In Kolender the Court struck down as facially vague a California statute that required an individual to provide "credible and reliable" identification when requested by a police officer who has sufficient suspicion of criminal activity to justify a detention under Terry v. Ohio, 392 U.S. 1, 88 S. Ct. 1868, 20 L. Ed. 2d 889 (1968). Kolender, 461 U.S. at 355-56, 103 S. Ct. at 1857. The plaintiff in the civil action had been arrested under the statute 15 times over a 2-year period. 461 U.S. at 354, 103 S. Ct. at 1856. The Court observed:

[The statute] as presently drafted and construed by the state courts, contains no standard for determining what a suspect has to do in order to satisfy the requirement to provide a "credible and reliable" identification. As such, the statute vests virtually complete discretion in the hands of the police to determine whether the suspect has satisfied the statute and must be permitted to go on his way in the absence of probable cause to arrest.

461 U.S. at 358, 103 S. Ct. at 1858. Because the statute's vagueness encouraged discriminatory and abusive enforcement, the Court concluded that it was vague on its face even though one could conceive of some instances where the statute's requirements clearly would not have been met. 461 U.S. at 360-61, 103 S. Ct. at 1859-60.

More recently, in State v. Newstrom, 371 N.W.2d 525 (Minn.1985), we struck down as unconstitutionally vague a statute imposing criminal punishment on persons violating the compulsory school attendance law.

We have no difficulty in concluding that section 609.50 is not unconstitutionally vague on its face. Persons of common intelligence need not guess at whether their conduct violates the statute. As we interpret the statute, the statute clearly prohibits only intentional physical obstruction or interference with a peace officer in the performance of his duties. Nor does the statute encourage arbitrary or discriminatory enforcement by the police. In that respect it is unlike the statute in Kolender, which accorded "full discretion * * * to the police to determine" whether the credible and reliable identification requirement had been met. Also unlike Kolender, no evidence has been presented indicating that the statute has been enforced in an arbitrary or abusive manner.

Moreover, given the wide variety of circumstances in which the type of conduct section 609.50 legitimately seeks to proscribe can occur, it seems unlikely that a substantially more precise standard could *879 be formulated which would not risk nullification in practice because of easy evasion. Compare Kolender, 461 U.S. at 361, 103 S. Ct. at 1860 ("this is not a case where further precision in the statutory language is either impossible or impractical") with Smith v. Goguen, 415 U.S. 566, 581, 94 S. Ct. 1242, 1251, 39 L. Ed. 2d 605 (1974) (dictum) (broad range of disorderly conduct that may inhibit a police officer in the performance of his official duties may be one area where the nature of the problem presented precludes legislature from establishing precise standards). See also Cameron v. Johnson, 390 U.S. 611, 616, 88 S. Ct. 1335, 1338, 20 L. Ed. 2d 182 (1968) (statute prohibiting picketing so as to obstruct or unreasonably interfere with free ingress or egress to any courthouse held not vague on its face as the "terms `obstruct' and `unreasonably interfere' plainly require no guessing at their meaning").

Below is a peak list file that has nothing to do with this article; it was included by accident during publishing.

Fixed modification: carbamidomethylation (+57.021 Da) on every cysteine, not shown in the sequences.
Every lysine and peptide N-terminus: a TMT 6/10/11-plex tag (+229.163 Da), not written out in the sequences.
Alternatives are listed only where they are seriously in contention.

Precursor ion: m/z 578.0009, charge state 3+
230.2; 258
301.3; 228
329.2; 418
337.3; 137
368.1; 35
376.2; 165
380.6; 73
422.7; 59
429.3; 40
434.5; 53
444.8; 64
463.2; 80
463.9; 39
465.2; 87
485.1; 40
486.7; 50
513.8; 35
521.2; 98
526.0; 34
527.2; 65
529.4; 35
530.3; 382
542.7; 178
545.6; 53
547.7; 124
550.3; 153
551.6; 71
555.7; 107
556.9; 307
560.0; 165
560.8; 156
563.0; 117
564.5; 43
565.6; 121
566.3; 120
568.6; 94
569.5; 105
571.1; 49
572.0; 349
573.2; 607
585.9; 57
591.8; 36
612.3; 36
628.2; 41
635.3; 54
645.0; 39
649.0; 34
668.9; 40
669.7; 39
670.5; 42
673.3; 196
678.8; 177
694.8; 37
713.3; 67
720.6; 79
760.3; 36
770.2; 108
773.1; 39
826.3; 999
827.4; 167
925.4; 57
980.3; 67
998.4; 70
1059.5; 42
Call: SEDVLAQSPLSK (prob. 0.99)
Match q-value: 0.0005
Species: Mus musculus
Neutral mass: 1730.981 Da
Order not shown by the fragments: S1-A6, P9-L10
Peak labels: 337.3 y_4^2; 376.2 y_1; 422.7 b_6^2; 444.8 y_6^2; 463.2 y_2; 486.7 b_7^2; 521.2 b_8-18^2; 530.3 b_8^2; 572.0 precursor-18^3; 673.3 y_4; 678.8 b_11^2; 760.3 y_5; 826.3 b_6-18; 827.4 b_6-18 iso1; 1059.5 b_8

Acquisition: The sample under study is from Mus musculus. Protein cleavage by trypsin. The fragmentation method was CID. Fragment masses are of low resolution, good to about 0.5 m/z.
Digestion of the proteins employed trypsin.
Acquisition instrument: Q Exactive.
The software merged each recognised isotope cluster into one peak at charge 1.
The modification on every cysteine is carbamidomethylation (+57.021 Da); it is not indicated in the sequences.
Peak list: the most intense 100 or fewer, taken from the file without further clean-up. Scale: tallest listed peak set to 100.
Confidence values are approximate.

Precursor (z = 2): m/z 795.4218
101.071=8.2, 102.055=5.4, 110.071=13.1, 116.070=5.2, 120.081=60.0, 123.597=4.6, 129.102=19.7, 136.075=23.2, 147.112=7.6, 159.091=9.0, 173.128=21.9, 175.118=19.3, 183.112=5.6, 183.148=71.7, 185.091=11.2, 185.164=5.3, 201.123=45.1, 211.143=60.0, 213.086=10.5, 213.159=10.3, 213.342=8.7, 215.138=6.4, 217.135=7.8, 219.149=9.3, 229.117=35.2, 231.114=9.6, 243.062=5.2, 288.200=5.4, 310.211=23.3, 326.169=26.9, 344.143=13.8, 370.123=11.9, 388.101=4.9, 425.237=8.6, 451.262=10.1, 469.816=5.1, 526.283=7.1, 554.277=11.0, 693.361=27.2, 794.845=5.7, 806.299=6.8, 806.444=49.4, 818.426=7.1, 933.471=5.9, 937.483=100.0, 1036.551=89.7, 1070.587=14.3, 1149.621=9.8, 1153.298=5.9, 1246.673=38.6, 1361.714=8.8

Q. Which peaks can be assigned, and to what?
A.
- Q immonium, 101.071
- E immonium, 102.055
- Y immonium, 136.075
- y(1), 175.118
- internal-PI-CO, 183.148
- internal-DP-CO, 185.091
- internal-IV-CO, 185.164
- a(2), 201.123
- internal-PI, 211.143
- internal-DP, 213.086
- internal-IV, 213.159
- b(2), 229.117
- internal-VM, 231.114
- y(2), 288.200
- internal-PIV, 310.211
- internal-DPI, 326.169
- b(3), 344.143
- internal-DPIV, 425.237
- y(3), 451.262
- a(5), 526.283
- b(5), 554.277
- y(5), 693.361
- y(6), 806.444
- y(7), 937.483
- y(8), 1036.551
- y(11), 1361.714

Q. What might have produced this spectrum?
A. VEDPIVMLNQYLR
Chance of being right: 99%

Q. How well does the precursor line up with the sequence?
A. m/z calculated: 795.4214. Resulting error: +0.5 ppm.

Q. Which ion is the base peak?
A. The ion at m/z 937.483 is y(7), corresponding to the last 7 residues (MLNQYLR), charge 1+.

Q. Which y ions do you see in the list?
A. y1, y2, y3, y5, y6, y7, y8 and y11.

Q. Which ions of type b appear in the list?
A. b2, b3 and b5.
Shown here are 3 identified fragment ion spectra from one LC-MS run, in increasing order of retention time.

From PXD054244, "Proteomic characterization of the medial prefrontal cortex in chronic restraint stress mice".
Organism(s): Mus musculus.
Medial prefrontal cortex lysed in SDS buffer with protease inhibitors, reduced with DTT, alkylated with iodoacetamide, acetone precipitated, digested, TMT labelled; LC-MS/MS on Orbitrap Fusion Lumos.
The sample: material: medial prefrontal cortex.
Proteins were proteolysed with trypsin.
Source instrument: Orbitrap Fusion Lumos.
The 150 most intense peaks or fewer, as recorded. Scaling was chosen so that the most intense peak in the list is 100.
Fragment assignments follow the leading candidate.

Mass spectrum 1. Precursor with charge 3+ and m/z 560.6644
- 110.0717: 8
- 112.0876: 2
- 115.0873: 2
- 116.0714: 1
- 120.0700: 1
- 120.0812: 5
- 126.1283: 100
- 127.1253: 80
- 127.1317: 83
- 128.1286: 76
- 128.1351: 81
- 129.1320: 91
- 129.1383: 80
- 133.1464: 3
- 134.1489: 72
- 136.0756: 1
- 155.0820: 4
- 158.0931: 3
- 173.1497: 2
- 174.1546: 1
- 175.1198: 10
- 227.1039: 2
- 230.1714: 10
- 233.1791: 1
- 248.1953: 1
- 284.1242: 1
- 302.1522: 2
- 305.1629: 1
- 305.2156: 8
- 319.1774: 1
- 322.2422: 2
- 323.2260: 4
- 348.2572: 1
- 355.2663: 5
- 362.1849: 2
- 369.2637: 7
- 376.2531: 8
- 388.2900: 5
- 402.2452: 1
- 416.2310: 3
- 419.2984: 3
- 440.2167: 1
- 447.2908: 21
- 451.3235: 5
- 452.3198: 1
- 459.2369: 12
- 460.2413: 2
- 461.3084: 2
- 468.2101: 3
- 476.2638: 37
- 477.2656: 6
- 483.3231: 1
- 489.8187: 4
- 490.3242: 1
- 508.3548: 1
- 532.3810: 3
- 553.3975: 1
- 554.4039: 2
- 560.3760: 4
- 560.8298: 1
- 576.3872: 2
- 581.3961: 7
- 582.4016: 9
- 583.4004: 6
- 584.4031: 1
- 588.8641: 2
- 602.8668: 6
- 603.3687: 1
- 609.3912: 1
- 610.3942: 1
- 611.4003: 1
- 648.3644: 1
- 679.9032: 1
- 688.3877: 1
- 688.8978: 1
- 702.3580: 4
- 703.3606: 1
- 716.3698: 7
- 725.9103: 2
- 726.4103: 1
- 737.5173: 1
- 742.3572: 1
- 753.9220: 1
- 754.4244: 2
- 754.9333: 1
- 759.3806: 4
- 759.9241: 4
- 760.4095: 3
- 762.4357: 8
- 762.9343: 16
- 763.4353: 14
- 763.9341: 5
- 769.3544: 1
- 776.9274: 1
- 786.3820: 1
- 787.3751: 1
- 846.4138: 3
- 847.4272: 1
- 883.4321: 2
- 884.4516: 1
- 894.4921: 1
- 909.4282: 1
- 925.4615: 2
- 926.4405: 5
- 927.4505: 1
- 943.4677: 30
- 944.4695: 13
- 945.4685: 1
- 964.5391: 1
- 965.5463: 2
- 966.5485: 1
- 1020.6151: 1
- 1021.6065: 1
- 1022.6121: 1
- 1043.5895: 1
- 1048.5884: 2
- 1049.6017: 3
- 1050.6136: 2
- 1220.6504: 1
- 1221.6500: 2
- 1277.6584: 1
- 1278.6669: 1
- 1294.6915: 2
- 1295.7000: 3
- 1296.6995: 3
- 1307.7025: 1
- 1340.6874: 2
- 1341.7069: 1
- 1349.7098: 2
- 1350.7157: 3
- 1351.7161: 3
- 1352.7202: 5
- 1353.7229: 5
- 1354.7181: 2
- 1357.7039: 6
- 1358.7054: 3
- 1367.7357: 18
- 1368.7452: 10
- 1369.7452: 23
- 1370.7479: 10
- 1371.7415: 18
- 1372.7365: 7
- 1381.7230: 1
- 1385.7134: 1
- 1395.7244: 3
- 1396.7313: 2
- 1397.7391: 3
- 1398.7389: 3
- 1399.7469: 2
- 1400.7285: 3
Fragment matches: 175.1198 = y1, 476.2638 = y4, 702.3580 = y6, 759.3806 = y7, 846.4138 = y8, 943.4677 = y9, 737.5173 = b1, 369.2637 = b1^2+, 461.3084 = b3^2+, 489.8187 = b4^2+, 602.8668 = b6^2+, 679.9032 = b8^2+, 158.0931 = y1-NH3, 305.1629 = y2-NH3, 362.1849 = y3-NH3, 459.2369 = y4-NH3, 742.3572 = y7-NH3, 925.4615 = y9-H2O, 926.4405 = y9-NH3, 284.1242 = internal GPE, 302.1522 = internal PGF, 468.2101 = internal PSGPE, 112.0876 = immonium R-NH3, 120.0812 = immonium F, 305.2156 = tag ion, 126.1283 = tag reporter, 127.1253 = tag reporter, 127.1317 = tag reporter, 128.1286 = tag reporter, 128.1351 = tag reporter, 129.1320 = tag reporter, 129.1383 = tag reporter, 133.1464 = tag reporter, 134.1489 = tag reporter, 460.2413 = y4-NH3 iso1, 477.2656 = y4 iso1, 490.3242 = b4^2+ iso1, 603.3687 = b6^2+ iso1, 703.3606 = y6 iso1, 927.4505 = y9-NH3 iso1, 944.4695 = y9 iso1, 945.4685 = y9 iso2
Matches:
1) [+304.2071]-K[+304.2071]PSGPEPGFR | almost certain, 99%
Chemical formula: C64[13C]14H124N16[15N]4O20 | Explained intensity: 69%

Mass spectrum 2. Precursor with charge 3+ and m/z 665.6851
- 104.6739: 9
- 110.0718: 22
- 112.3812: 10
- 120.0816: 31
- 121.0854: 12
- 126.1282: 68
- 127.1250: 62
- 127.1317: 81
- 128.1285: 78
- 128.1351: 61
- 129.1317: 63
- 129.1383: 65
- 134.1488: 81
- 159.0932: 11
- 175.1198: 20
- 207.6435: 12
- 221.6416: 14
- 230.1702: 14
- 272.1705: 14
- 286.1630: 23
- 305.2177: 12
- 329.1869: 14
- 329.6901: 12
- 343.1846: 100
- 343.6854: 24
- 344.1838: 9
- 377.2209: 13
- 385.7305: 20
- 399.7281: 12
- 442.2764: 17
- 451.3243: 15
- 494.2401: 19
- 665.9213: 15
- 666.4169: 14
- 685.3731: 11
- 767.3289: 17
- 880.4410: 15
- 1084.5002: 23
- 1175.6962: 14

In summary, we hold that section 609.50 is not facially overbroad or vague.

Reversed and remanded for trial.


[1] The legislature amended the statute while this case was pending before this court by adding the words "obstructs, resists or" immediately before the term "interferes." Act of April 21, 1988, ch. 584 § 1, 1988 Minn.Laws 610-11.

[2] Justice Brennan's opinion was joined in by Justices White, Marshall, Blackmun and Stevens. Justice Blackmun filed a concurring opinion stating, inter alia, that the ordinance was susceptible of regular application to protected expression. 107 S. Ct. at 2515. Justice Powell, joined by Justice O'Connor, concurred in part in the judgment and dissented in part. 107 S. Ct. at 2516-20. He argued that the Texas courts should be given a chance to give the ordinance a limiting construction. However, he agreed that if the validity of the ordinance had to be decided on the record before him, it was invalid. Justice Scalia concurred with Justice Powell's analysis of the issue of the validity of the ordinance. 107 S. Ct. at 2515-16. Chief Justice Rehnquist agreed with Justice Powell that the case should be remanded to the Texas courts but disagreed with Justice Powell's conclusion that the ordinance was unconstitutional on its face. 107 S. Ct. at 2520.